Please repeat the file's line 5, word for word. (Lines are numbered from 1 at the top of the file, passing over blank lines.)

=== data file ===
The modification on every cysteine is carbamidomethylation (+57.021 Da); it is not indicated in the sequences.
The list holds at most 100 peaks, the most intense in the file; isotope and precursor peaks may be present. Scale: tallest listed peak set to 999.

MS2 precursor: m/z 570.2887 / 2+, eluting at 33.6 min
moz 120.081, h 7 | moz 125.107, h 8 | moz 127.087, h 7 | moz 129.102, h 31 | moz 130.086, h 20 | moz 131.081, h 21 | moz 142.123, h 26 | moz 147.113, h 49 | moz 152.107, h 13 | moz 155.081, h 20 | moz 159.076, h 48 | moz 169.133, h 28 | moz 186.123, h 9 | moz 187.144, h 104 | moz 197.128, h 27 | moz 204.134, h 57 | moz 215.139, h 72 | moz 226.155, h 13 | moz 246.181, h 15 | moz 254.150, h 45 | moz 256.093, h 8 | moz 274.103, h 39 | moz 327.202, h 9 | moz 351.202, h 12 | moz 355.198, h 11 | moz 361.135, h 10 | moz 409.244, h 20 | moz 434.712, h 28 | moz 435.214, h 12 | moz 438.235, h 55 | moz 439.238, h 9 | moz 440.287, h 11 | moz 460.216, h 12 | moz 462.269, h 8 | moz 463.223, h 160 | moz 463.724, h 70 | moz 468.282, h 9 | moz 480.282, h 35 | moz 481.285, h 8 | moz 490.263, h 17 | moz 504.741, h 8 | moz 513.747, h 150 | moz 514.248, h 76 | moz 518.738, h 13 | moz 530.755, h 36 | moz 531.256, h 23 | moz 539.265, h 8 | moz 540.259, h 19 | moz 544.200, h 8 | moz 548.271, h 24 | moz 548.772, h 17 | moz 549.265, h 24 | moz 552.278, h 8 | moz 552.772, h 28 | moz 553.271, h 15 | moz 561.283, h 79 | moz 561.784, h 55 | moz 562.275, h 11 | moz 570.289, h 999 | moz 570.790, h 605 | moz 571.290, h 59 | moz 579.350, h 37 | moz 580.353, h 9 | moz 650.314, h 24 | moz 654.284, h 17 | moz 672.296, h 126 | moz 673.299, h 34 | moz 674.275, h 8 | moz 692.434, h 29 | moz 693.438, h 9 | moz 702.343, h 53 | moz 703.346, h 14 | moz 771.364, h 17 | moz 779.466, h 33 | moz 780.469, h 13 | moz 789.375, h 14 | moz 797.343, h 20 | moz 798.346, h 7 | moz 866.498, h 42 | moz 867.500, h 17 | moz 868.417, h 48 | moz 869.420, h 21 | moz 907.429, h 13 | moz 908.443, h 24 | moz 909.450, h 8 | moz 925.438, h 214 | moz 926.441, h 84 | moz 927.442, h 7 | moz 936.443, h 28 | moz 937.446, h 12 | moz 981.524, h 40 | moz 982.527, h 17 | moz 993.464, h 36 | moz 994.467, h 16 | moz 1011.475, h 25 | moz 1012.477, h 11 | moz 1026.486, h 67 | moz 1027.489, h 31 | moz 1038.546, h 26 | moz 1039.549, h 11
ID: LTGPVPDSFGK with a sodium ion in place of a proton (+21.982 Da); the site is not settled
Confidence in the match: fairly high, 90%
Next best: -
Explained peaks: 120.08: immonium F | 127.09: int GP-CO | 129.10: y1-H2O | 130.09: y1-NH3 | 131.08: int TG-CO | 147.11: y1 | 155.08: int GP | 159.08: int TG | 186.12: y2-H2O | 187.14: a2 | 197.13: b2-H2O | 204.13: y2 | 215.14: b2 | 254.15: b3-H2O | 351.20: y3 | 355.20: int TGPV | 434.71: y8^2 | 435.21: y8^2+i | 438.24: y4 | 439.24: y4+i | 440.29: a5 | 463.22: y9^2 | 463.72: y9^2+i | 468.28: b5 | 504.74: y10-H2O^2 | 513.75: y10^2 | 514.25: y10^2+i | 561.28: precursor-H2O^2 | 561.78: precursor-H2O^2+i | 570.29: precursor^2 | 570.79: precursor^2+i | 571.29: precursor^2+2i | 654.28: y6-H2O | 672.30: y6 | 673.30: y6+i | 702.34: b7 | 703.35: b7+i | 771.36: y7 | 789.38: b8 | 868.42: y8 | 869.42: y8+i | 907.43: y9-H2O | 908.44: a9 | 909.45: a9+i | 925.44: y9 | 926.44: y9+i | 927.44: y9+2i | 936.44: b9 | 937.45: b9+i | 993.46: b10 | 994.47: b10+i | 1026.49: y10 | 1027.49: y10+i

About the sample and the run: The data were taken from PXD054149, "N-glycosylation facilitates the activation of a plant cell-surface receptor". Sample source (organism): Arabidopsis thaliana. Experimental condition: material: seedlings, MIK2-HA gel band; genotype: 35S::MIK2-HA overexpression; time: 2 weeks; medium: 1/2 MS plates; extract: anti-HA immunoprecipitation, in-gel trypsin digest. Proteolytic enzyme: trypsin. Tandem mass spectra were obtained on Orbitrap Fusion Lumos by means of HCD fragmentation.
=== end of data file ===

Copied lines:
ID: LTGPVPDSFGK with a sodium ion in place of a proton (+21.982 Da); the site is not settled